2021: Bringing public policy closer to the public

tl;dr

Throughout 2021, we have tried to respond to the various policy initiatives and projects launched by the Central and State governments with meaningful and privacy-respecting policy analysis. We have also utilized the Right to Information Act, 2005 to bring accountability in the working of every public authority.

Consultations

Date

Consultation

IFF’s comments

Jan 18, 2021

Unconstitutional draft report on non-personal data ignores concerns about privacy and data monopolies 

We raised four concerns: firstly, that the definition of non-personal data contains significant ambiguities and is based on an unconstitutional approach; secondly, that the risks surrounding de-anonymization haven’t been adequately addressed; thirdly, that the proposed framework may lead to data maximisation, monopoly formation, and the exploitation of citizens; and, lastly, that the consultation process may be becoming superficial and opaque.

Jan 25, 2021

The Science, Technology, and Innovation Policy needs more Innovation! 

We highlighted several issues, including the need to expand STI capacity by increasing R&D spending, improving inclusion and access, and promoting open science.

May 13, 2021

Ensuring Equity, Accessibility and Transparency in Court: Our Comments on the Supreme Court's Draft Vision Document

We highlighted: firstly, that algorithmic governance must be accompanied by robust measures for accountability; secondly, that increased digitisation should be complemented with increased transparency; thirdly, the digital technology must not be deployed in a way that causes exclusion and depends the digital divide; fourthly, that technology feasibility studies and impact assessment be carried out before implementation; and lastly, that the value of judicial federalism should be promoted.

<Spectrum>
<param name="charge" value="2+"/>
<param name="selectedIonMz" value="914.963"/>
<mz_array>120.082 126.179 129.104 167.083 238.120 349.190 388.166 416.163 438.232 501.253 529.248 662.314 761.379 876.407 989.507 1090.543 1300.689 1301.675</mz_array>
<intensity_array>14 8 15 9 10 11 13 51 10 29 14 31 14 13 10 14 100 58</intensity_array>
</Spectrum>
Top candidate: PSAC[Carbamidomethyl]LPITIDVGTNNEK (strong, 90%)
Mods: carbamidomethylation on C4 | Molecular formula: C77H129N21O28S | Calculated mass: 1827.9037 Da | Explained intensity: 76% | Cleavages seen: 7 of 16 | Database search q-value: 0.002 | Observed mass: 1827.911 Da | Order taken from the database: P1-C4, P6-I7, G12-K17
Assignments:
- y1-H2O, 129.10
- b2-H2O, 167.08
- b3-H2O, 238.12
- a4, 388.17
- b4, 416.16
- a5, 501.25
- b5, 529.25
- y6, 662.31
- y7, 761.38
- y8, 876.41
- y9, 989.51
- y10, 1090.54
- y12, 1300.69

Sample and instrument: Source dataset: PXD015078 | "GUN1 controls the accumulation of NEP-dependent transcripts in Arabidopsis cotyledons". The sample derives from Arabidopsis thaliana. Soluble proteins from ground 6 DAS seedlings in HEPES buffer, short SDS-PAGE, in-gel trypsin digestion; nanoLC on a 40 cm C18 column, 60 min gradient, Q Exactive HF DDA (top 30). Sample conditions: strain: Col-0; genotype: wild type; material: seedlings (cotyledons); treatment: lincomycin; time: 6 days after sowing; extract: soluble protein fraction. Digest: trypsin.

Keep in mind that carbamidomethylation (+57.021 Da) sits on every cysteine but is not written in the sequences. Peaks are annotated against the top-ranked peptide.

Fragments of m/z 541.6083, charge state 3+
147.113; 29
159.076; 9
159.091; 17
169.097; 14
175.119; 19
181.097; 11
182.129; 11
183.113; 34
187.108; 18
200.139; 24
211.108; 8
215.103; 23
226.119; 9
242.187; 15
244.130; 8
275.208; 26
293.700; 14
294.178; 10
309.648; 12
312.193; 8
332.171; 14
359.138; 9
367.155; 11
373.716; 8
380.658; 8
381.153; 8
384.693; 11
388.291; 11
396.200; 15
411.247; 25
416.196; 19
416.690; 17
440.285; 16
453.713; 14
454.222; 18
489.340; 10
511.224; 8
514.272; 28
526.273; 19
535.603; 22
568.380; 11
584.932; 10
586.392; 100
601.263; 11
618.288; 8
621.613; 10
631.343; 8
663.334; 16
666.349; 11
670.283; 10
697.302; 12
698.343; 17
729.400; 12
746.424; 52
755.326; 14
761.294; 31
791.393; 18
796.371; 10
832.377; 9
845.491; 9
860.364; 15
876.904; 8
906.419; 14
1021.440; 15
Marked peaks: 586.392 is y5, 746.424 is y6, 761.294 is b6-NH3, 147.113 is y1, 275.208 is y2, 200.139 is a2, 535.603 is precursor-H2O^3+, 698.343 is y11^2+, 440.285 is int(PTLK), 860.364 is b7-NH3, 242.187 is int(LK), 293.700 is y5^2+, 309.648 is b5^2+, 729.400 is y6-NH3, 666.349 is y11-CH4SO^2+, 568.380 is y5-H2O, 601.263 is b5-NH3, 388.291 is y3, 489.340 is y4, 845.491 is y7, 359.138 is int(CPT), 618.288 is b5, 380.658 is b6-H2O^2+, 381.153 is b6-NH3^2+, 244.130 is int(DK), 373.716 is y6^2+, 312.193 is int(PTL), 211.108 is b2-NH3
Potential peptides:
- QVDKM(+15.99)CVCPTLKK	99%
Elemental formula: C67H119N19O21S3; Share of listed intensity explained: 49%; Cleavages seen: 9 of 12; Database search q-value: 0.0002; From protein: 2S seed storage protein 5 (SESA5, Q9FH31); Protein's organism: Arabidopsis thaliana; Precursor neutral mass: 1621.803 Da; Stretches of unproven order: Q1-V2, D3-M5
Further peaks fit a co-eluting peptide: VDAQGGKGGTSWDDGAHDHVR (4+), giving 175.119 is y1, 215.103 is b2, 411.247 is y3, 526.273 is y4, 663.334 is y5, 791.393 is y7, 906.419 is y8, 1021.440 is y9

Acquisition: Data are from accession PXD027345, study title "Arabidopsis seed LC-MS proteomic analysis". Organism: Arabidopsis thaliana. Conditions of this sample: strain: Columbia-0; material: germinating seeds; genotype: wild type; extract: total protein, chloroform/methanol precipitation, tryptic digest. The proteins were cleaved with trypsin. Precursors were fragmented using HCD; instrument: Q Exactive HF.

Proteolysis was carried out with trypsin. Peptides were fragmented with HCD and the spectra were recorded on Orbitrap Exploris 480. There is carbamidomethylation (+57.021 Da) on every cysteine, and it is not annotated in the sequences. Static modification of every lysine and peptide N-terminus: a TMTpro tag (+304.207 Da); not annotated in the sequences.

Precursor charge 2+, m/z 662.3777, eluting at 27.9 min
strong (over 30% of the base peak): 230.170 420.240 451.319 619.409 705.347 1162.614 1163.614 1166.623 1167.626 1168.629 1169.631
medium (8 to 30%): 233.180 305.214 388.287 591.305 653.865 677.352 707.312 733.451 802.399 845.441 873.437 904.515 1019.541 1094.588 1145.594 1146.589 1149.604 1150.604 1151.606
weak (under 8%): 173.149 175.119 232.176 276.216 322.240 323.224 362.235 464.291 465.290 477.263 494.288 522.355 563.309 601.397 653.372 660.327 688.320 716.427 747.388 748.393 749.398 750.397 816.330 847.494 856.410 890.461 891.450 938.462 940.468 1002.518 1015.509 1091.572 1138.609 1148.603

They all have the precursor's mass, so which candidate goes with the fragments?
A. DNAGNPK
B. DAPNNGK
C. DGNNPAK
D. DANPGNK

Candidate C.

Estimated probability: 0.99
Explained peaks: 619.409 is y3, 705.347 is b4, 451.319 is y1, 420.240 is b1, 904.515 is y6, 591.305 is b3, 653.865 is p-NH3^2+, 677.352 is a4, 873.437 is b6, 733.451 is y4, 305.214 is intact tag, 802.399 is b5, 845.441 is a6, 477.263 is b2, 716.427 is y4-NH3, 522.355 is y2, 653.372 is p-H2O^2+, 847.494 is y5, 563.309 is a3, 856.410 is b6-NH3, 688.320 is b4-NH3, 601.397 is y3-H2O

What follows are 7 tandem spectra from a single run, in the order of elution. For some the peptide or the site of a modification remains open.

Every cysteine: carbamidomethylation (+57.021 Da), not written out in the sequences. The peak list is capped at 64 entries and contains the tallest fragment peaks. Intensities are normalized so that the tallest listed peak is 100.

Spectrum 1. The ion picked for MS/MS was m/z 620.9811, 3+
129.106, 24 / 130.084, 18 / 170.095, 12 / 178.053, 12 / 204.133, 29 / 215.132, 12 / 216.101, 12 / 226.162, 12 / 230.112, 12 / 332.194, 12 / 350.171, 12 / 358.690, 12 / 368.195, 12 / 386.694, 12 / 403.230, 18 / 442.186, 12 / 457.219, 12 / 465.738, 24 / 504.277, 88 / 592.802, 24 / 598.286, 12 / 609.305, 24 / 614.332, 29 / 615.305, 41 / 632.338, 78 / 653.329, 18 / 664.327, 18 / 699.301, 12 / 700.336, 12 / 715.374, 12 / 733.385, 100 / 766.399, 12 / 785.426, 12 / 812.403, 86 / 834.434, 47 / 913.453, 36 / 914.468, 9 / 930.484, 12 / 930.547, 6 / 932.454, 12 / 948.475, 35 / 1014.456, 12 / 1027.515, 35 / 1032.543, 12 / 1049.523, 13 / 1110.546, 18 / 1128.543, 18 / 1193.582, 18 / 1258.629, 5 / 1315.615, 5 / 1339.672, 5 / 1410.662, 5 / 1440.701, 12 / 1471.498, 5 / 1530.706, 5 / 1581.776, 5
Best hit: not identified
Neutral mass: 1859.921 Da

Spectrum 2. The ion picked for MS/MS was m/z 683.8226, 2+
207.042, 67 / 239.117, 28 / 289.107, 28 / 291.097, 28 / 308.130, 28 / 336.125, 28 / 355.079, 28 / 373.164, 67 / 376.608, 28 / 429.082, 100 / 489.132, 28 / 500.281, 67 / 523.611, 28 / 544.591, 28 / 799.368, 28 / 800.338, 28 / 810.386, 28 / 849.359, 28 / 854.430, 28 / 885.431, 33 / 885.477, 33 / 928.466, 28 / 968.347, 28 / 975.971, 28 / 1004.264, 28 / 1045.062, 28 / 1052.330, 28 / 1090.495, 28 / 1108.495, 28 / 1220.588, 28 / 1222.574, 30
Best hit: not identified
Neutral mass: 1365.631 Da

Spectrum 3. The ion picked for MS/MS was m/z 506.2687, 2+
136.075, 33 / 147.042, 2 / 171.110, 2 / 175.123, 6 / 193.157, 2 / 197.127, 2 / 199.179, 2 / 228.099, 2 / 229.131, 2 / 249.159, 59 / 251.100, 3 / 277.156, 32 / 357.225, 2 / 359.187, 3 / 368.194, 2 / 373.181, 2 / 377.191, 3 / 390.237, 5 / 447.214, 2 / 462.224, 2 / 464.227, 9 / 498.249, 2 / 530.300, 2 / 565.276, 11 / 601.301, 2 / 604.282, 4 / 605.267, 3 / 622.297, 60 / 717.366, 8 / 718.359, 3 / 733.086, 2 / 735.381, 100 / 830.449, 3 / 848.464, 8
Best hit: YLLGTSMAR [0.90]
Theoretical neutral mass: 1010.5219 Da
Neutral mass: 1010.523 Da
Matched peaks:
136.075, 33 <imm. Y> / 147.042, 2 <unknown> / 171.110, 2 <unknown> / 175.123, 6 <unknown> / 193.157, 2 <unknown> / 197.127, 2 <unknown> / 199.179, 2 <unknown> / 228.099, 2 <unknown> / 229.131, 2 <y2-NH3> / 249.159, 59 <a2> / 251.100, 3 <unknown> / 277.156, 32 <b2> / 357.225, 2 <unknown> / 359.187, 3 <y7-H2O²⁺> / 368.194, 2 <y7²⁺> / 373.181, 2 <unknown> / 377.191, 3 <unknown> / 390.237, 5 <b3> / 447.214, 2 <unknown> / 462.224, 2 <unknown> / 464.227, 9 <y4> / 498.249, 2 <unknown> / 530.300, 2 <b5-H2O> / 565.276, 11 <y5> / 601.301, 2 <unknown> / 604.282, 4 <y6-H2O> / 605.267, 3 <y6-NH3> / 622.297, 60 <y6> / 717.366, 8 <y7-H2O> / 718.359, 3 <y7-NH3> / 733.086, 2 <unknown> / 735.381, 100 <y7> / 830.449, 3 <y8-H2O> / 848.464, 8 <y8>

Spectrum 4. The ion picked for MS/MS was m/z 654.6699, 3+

June 28, 2021

Striking the balance between privacy and public interest in judicial proceedings: Our comments to the Supreme Court’s Draft Live Streaming Rules

We welcomed the Rules and expressed support for their implementation. However, at the same time, we suggested that the Rules in their final form can strike a better balance between litigant/witness privacy and the public interest in disclosure.

June 30, 2021

A Thoroughly Bad IDEA: Our comments on the Agristack Consultation Paper 

Our core suggestion is that all implementation with regards to the Agristack be halted till extensive consultations with farmers have been carried out. Beyond this, we have addressed issues of data localisation, federalism, data protection, user rights, the need for public investment, and the necessity of robust data standards.

August 24, 2021

IFF's recommendations for the United Health Interface 

We have focused on five key issues, namely: the need for more diverse feedback, the risk of market capture by the private sector, the risk of digital exclusion, financial exploitation and service pricing, and the need for public digital infrastructure.

October 6, 2021